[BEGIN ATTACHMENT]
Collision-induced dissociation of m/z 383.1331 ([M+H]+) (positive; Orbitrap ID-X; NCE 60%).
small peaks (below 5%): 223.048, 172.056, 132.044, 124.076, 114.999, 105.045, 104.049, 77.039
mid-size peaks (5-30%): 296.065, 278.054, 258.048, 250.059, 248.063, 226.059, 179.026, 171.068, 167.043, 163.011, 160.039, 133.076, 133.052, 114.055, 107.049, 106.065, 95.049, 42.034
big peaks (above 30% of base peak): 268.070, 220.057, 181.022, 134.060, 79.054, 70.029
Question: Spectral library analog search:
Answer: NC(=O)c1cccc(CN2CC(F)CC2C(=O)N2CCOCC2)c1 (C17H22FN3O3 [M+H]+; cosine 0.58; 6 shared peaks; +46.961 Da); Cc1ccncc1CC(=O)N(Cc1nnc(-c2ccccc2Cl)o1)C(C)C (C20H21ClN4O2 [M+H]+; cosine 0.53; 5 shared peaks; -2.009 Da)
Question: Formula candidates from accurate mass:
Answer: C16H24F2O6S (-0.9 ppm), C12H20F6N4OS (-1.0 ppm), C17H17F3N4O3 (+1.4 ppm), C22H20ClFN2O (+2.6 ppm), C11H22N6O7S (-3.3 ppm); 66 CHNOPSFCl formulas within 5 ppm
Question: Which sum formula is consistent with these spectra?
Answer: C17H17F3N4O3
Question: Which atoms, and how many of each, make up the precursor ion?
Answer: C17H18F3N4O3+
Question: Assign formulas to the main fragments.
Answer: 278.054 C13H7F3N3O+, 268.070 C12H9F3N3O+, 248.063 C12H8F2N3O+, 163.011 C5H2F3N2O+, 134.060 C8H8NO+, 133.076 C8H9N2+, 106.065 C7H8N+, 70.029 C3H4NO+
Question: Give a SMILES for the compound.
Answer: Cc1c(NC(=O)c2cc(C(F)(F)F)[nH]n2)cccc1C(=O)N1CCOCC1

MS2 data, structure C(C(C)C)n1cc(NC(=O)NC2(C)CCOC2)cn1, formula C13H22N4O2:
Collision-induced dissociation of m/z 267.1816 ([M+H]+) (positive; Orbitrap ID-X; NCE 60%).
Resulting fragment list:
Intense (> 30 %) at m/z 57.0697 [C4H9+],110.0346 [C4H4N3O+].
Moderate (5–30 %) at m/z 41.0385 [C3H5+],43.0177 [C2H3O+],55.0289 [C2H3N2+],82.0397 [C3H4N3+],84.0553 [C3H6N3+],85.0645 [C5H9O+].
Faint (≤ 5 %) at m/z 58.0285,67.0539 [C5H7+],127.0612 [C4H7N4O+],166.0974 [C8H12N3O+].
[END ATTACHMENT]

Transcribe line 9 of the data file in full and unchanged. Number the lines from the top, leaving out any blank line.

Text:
Question: Which sum formula is consistent with these spectra?